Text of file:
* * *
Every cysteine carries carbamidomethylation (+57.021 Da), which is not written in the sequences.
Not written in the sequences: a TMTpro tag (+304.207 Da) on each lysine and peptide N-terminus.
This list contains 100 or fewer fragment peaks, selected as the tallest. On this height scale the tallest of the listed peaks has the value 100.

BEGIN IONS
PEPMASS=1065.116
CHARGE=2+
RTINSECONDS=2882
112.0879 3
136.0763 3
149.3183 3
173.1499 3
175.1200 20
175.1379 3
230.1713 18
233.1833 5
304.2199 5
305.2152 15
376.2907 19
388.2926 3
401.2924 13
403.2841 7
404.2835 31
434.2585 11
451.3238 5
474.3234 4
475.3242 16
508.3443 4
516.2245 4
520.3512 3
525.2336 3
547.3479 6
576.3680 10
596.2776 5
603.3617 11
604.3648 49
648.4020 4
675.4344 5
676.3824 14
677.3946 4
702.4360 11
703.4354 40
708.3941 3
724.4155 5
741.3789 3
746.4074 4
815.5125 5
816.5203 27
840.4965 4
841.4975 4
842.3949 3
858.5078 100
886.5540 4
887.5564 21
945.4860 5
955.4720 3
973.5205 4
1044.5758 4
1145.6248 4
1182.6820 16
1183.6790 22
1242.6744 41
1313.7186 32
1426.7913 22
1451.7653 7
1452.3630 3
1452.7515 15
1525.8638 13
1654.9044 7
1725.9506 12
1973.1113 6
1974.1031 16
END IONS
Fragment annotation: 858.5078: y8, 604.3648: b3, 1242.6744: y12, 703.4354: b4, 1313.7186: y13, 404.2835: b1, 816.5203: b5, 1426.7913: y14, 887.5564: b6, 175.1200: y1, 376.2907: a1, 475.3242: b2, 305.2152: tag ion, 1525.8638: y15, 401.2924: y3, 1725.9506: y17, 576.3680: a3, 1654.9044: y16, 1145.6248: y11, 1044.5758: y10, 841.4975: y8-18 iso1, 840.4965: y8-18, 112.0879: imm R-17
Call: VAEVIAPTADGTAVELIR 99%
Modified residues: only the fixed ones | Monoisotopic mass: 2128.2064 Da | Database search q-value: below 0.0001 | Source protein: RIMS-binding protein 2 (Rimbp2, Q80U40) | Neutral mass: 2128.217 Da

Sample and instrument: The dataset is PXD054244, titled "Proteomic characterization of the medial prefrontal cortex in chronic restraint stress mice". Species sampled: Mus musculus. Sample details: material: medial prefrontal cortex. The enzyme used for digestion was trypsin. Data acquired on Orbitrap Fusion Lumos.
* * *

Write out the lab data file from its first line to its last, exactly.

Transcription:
Every cysteine carries carbamidomethylation (+57.021 Da), which is not written in the sequences.
Not written in the sequences: a TMTpro tag (+304.207 Da) on each lysine and peptide N-terminus.
This list contains 100 or fewer fragment peaks, selected as the tallest. On this height scale the tallest of the listed peaks has the value 100.

BEGIN IONS
PEPMASS=1065.116
CHARGE=2+
RTINSECONDS=2882
112.0879 3
136.0763 3
149.3183 3
173.1499 3
175.1200 20
175.1379 3
230.1713 18
233.1833 5
304.2199 5
305.2152 15
376.2907 19
388.2926 3
401.2924 13
403.2841 7
404.2835 31
434.2585 11
451.3238 5
474.3234 4
475.3242 16
508.3443 4
516.2245 4
520.3512 3
525.2336 3
547.3479 6
576.3680 10
596.2776 5
603.3617 11
604.3648 49
648.4020 4
675.4344 5
676.3824 14
677.3946 4
702.4360 11
703.4354 40
708.3941 3
724.4155 5
741.3789 3
746.4074 4
815.5125 5
816.5203 27
840.4965 4
841.4975 4
842.3949 3
858.5078 100
886.5540 4
887.5564 21
945.4860 5
955.4720 3
973.5205 4
1044.5758 4
1145.6248 4
1182.6820 16
1183.6790 22
1242.6744 41
1313.7186 32
1426.7913 22
1451.7653 7
1452.3630 3
1452.7515 15
1525.8638 13
1654.9044 7
1725.9506 12
1973.1113 6
1974.1031 16
END IONS
Fragment annotation: 858.5078: y8, 604.3648: b3, 1242.6744: y12, 703.4354: b4, 1313.7186: y13, 404.2835: b1, 816.5203: b5, 1426.7913: y14, 887.5564: b6, 175.1200: y1, 376.2907: a1, 475.3242: b2, 305.2152: tag ion, 1525.8638: y15, 401.2924: y3, 1725.9506: y17, 576.3680: a3, 1654.9044: y16, 1145.6248: y11, 1044.5758: y10, 841.4975: y8-18 iso1, 840.4965: y8-18, 112.0879: imm R-17
Call: VAEVIAPTADGTAVELIR 99%
Modified residues: only the fixed ones | Monoisotopic mass: 2128.2064 Da | Database search q-value: below 0.0001 | Source protein: RIMS-binding protein 2 (Rimbp2, Q80U40) | Neutral mass: 2128.217 Da

Sample and instrument: The dataset is PXD054244, titled "Proteomic characterization of the medial prefrontal cortex in chronic restraint stress mice". Species sampled: Mus musculus. Sample details: material: medial prefrontal cortex. The enzyme used for digestion was trypsin. Data acquired on Orbitrap Fusion Lumos.